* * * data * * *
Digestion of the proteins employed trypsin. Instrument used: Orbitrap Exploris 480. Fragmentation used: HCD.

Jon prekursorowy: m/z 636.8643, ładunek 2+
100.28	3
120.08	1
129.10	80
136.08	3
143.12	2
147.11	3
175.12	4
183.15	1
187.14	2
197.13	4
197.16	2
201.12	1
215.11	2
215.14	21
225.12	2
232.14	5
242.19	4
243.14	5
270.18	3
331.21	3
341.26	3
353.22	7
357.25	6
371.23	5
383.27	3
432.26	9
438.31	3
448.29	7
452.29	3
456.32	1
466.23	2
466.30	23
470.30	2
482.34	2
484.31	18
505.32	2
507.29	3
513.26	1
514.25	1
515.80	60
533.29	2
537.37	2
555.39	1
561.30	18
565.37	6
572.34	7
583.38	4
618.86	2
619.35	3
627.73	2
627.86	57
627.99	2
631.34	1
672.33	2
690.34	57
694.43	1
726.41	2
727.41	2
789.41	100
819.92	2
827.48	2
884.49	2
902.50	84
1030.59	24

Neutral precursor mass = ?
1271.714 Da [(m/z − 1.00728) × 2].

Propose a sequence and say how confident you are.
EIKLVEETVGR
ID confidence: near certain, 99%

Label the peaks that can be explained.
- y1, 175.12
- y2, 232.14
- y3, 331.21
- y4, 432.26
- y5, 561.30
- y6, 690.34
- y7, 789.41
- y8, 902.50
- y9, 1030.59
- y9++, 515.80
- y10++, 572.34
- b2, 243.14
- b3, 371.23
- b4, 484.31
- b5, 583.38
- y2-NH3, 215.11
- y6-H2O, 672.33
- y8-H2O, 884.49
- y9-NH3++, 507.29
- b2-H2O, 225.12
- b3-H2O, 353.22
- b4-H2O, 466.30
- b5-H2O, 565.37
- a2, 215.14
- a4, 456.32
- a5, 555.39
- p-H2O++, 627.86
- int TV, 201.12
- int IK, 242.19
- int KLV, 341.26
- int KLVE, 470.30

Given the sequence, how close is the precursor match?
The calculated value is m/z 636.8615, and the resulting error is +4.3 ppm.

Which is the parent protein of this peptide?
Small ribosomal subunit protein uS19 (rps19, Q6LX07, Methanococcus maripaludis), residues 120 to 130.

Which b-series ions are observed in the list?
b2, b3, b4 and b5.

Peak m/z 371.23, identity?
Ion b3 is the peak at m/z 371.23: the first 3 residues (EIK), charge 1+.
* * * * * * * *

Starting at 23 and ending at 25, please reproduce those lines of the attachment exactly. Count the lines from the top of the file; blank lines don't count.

341.26	3
353.22	7
357.25	6